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GCN : May 2013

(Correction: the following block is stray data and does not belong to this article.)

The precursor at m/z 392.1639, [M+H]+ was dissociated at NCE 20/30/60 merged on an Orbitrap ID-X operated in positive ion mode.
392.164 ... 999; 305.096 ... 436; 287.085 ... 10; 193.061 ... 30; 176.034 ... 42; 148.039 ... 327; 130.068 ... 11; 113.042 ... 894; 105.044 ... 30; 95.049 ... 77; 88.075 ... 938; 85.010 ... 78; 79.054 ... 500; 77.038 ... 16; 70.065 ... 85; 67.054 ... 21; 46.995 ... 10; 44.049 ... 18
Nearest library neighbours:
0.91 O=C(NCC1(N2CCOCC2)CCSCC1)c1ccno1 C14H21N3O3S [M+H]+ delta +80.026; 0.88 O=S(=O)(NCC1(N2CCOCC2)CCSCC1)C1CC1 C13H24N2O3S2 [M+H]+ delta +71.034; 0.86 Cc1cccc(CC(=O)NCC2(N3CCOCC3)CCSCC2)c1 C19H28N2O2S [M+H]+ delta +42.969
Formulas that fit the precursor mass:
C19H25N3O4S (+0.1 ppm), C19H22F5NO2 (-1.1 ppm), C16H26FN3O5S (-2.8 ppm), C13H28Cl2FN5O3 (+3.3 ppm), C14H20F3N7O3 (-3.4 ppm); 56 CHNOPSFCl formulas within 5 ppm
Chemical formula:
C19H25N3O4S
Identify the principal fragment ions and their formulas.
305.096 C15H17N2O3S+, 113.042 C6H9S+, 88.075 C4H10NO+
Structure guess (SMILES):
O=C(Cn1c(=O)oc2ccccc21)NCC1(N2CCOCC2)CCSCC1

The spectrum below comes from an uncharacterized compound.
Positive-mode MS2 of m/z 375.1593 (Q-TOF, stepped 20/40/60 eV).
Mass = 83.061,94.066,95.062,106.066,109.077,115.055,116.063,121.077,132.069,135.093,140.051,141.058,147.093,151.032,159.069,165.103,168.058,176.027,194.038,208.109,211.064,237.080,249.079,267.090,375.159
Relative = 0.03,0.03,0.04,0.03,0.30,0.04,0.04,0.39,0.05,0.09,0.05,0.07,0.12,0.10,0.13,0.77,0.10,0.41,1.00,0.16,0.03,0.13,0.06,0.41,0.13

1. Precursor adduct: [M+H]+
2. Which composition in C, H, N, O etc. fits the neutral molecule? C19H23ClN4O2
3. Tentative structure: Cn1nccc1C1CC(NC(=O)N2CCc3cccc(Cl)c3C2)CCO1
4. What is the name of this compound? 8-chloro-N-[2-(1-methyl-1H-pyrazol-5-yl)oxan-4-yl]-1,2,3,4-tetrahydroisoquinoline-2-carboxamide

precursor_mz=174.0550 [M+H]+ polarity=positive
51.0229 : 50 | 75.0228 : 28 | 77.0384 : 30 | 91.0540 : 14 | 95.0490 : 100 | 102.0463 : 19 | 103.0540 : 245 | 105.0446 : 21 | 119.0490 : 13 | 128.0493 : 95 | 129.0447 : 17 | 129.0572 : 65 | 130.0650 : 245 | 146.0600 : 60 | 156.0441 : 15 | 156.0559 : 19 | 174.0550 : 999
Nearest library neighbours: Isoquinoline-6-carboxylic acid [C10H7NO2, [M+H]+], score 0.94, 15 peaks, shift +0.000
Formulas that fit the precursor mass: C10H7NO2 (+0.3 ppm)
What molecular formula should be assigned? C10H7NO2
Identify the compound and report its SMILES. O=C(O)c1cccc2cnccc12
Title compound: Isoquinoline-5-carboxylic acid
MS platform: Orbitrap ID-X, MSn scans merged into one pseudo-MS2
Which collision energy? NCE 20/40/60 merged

34 GCN MAY 2013 • GCN.COM EXPLORING SPACE IS an expensive proposition, but perhaps it doesn t have to be that way. That s the think- ing behind NASA s PhoneSat program, which successfully launched three cell phones into space April 21, with the goal of using them as inex- pensive satellites. Earth s newest satellites cost no more than $7,000 each, and can go as low as $3,500 depending on how they are configured. For this mission, the satellites com- prise modified Google-HTC Nexus One smart phones running the Android operat- ing system. They have been equipped with protective cages, high-capacity batter- ies and a new transmitting antenna. This all fits within a four-inch cube. Additionally, the phone s ability to receive and transmit calls and text messages has been disabled. "Smart phones o er a wealth of potential capabili- ties for flying small, low-cost, powerful satellites for at- mospheric or Earth science, communications or other space-born applications," said Michael Gazarik, NASA s associate administrator for space technology in Washing- ton, D.C. The launch is being used as a technology demonstration program, to see if standard o -the-shelf smart phones can be modified to work in space. As such, the phones on this mission have been programmed to transmit a variety of data types to see what works and what needs more work. The phones are even trying to use their standard on-board cameras to take pictures of the Earth in sections, which will be stitched together into a one large image. NASA is asking for help from amateur radio operators around the world, who are needed to intercept the sig- nals the phones are sending. The phones are operating under the call sign KJ6KRW on a frequency of 437.425 MHz with a modulation of AX-25 AFSK and a data rate at 1200 bps. Signals include audio files, picture files and data bursts. Anyone who receives a signal can send it into NASA, and the file, user name and location of the radio will be posted online. The two PhoneSat 1.0 satellites, named Graham and Bell, transmit every 28 and 30 seconds. The slightly more advanced PhoneSat 2.0 beta satellite, named Al- exander, transmits every 25 seconds. A map shows where they are above the Earth and which stations have already received data packets. NASA o cials said that they expect the satellites to remain active for about two weeks, before their orbits decay and they burn up in the atmosphere. This isn t the first time NASA has experimented with nanosatellites. It has used the Nexus S smart phones to operate prototype robots on the International Space Sta- tion. DARPA, meanwhile has an e ort underway to build clusters of smaller satellites that could function as one. So far, the PhoneSat program seems to be going well. NASA says that amateur radio operators have already intercepted and recorded over 200 signals from the cell phone satellites. If they continue to perform well, NASA says PhoneSat models could be used for climate research and other projects that require an orbiting satel- lite, but which in the past required expensive equip- ment that could delay impor- tant information gathering and which might have been deemed cost prohibitive. • NASA'S SMART-PHONE SATELLITES LAUNCH NEW ERA IN SPACE COMMUNICATIONS BY JOHN BREEDEN II EMERGING TECH NASA's prototype PhoneSat 1.0, built around HTC's Nexus One smart phone and running Google's Android OS, during a high-altitude balloon test. NASA AMES RESEARCH CENTER